Imagine that my home internet connection is temporarily out. This is no problem for my laptop, because my smartphone (Android) has the ability to become a mobile base station, and after an exchange of passwords, the laptop can connect to the Internet that way. All the traffic then going through the smartphone.

What about a desktop (without a wireless adapter)?

I can still connect the desktop to the smartphone with a USB cable, and they happily exchange data. But, try as I may, I cannot find the way to join the links: Desktop → Smartphone → Internet. At least not in a way where I could use, say, a browser on the desktop :-(

Is this at all possible?

When searching for information about how to use a smartphone to connect to the internet within Windows help, all it offers is a discussion about how to use the phone as a dial-up modem, which is not the idea, and unhelpful because I cannot offer a phone number to call to.

To show how much of an Internet dummy I am, I am just trying to connect the dots:

  • the smartphone can access the Internet via a cellular network without any other hardware
  • the desktop and the smartphone can talk to each other via a USB cable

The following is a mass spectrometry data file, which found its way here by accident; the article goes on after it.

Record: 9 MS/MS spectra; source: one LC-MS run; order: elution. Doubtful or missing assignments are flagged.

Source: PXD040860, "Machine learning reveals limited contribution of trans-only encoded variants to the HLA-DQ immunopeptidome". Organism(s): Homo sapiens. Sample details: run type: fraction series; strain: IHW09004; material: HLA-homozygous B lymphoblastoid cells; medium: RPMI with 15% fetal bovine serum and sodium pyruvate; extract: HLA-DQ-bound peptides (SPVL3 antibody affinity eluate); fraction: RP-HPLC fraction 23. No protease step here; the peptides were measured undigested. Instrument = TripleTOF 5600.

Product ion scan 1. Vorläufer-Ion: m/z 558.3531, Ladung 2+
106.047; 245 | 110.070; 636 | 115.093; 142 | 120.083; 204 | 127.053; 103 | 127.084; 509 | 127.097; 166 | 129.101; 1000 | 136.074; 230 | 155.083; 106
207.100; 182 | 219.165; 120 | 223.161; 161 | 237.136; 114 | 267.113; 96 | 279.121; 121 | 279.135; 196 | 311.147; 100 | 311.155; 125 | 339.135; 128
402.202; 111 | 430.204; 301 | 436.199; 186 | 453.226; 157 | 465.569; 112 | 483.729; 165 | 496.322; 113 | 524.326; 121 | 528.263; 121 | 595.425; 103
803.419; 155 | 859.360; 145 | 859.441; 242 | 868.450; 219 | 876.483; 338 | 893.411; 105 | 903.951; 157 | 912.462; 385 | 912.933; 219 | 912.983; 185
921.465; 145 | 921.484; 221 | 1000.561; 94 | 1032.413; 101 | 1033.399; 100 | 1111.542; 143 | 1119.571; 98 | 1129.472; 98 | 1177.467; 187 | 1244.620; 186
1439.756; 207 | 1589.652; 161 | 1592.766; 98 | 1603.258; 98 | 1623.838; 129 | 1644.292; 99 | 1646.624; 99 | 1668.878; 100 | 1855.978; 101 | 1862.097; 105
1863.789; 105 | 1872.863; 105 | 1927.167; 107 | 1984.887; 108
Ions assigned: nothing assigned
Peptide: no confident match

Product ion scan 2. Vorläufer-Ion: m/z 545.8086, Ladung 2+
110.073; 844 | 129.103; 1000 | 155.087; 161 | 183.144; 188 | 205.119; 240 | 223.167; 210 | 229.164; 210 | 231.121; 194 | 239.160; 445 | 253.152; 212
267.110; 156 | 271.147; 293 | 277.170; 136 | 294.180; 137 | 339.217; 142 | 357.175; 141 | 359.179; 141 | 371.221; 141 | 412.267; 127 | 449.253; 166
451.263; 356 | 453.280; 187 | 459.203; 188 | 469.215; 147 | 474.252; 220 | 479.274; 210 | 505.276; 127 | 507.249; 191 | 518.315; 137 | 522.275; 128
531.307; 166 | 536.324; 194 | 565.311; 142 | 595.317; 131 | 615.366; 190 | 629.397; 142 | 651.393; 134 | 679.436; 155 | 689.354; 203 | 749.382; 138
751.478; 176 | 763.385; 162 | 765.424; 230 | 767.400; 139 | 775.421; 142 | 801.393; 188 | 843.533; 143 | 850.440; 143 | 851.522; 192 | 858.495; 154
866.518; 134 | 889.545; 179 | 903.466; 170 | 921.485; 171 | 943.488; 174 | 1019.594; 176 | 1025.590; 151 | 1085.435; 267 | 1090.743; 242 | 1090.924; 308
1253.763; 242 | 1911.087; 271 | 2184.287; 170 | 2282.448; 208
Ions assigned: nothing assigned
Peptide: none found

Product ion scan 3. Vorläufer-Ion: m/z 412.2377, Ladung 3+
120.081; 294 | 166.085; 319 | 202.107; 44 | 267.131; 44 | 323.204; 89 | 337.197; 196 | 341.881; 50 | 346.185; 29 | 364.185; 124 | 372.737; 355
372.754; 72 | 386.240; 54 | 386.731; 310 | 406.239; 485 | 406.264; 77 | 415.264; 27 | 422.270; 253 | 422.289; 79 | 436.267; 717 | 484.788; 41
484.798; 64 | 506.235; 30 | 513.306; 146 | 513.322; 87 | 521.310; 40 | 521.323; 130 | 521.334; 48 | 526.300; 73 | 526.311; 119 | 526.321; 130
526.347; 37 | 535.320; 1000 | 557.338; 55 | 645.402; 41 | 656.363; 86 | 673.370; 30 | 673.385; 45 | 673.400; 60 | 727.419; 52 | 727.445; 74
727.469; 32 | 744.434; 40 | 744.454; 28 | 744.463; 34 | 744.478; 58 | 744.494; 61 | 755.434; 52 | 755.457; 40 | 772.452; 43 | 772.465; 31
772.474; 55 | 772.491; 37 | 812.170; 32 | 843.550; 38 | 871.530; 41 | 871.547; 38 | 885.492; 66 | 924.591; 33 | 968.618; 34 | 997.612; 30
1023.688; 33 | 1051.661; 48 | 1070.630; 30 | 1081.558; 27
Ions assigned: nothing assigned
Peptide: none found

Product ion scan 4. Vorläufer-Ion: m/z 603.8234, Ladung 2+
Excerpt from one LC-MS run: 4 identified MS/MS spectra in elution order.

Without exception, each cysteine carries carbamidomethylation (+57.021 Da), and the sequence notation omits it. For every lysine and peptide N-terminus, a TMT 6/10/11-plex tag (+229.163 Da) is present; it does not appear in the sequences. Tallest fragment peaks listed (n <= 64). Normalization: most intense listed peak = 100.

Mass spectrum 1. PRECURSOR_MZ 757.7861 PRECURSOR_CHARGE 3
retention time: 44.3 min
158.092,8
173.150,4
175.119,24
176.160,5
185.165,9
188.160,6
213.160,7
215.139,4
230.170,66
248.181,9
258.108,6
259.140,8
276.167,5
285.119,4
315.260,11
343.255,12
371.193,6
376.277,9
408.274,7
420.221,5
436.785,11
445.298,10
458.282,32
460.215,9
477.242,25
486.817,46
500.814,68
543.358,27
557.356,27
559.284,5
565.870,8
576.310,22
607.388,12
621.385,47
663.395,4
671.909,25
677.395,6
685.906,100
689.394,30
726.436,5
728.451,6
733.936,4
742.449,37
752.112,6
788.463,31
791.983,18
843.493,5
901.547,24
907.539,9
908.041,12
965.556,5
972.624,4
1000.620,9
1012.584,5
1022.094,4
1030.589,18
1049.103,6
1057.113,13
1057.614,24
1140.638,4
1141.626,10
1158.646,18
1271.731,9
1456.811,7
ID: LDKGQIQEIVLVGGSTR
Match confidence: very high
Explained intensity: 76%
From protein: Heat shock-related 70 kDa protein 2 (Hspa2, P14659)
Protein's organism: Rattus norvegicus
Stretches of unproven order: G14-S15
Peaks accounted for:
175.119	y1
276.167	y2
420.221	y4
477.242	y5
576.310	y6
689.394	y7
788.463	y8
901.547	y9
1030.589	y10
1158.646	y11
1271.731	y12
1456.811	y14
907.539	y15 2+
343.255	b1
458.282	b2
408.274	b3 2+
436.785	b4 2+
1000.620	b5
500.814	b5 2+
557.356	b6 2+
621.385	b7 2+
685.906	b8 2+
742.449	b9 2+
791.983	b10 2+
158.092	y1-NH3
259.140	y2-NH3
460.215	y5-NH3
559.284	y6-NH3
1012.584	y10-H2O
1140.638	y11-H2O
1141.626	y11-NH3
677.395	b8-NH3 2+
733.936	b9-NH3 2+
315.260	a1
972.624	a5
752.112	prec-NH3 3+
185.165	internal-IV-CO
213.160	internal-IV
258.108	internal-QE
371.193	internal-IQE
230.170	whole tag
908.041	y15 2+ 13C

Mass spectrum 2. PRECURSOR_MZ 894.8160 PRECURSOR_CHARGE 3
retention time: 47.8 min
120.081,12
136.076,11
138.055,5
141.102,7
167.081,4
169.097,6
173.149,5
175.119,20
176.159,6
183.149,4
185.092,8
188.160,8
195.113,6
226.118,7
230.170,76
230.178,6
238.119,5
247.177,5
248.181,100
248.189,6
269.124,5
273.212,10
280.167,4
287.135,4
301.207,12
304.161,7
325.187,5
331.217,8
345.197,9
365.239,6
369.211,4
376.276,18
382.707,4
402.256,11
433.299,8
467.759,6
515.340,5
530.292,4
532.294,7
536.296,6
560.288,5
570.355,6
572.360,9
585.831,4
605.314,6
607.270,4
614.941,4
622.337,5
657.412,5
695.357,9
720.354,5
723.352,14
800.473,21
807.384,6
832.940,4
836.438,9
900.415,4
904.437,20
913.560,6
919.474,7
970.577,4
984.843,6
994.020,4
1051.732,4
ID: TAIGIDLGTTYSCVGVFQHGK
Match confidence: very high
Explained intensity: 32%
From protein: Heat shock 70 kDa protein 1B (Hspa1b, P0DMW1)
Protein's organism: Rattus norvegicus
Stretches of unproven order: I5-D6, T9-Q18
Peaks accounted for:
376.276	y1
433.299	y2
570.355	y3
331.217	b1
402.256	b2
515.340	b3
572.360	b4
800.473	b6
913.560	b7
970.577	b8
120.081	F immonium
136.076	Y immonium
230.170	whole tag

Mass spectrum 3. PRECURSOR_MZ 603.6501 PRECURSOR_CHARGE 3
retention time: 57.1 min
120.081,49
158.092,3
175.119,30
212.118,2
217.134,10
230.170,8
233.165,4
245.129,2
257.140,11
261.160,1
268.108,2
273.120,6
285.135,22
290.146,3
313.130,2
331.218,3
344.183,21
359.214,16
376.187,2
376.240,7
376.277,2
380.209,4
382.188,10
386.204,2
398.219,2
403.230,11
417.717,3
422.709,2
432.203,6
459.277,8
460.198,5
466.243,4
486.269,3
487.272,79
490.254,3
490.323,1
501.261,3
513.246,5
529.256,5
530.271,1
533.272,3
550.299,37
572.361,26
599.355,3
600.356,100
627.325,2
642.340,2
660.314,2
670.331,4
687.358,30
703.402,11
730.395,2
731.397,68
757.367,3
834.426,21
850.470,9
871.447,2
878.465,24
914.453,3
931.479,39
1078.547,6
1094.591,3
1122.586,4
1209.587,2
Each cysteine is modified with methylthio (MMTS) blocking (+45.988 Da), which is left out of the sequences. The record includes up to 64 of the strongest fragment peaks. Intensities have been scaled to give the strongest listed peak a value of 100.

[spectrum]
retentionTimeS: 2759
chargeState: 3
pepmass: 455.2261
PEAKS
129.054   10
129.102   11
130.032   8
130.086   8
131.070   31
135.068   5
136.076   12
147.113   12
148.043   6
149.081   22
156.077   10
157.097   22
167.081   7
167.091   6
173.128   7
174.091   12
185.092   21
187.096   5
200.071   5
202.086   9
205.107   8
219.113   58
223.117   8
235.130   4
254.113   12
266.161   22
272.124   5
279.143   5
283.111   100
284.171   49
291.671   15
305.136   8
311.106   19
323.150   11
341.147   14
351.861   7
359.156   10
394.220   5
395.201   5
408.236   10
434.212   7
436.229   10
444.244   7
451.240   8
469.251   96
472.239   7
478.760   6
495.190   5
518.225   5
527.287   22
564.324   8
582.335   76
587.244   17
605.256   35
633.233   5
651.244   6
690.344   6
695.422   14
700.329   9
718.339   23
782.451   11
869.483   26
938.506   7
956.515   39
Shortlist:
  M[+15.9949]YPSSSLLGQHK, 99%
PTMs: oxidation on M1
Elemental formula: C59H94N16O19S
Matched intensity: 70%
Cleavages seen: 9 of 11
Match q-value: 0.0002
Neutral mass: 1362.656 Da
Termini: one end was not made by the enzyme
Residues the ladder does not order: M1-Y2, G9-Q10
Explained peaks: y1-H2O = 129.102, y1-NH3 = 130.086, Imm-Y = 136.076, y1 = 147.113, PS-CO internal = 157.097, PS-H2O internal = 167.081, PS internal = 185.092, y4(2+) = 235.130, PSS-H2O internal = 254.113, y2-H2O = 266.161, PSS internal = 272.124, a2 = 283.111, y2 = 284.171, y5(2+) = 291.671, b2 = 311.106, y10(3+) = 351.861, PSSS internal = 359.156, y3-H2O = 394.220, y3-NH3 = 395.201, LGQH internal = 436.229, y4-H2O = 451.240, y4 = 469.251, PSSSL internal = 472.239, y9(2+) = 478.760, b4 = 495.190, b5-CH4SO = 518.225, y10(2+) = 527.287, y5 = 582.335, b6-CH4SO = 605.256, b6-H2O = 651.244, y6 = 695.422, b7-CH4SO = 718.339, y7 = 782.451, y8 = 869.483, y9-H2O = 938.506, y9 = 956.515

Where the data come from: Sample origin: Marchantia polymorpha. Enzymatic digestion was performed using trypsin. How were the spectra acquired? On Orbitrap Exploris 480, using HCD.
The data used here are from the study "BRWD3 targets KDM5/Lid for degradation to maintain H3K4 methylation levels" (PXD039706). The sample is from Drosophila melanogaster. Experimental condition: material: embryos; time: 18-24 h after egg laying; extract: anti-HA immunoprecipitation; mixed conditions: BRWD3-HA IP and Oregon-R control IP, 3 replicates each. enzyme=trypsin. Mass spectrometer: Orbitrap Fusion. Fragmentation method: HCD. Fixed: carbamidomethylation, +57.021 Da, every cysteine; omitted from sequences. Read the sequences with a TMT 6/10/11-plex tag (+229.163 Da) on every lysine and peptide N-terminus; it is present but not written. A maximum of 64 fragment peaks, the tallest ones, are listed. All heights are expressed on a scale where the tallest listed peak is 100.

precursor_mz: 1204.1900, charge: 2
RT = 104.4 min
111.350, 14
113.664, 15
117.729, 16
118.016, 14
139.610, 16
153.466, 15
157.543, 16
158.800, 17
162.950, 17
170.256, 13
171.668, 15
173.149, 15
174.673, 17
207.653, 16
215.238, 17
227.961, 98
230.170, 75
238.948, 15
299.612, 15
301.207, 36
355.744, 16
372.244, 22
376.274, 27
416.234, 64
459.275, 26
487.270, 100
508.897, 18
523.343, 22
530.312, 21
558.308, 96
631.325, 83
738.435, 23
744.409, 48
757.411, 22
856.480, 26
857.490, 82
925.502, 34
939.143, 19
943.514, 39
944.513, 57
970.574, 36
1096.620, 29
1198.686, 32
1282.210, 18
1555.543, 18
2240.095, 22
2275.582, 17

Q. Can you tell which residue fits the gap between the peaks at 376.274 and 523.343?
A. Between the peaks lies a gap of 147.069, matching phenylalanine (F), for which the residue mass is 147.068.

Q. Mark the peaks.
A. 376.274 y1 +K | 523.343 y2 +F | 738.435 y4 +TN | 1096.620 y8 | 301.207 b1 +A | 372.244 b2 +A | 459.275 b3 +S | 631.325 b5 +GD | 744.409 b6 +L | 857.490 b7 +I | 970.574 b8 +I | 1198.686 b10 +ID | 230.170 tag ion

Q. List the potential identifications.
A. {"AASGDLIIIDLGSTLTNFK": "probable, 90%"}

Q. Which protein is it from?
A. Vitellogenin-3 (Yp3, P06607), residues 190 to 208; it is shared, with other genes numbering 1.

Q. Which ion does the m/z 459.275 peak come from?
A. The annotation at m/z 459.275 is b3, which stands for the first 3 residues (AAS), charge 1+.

Why cannot these connection be chained allowing the desktop to also reach the cellular network?

This is undoubtedly something very basic, but I cannot think of the right buzzwords, or my search-fu is otherwise weak.

  • 3
    In the pre-Android days, practically all cellphones still provided a "modem" interface to the computer even though their Internet access wasn't dial-up based at all. You used to dial the special number *99# whenever you wanted to use the GPRS/EDGE/3G connection, and the phone would just pretend to make the call. Nov 20, 2021 at 11:15
  • Thanks @PeterMortensen. Appreciate the edit. Nov 21, 2021 at 18:30

2 Answers 2


This is indeed possible. There are different steps for different mobile phones, I will now just cover the basics for android and iOS, if you use a phone from a different manufacturer, you will need to search for an explanation for that specific mobile OS.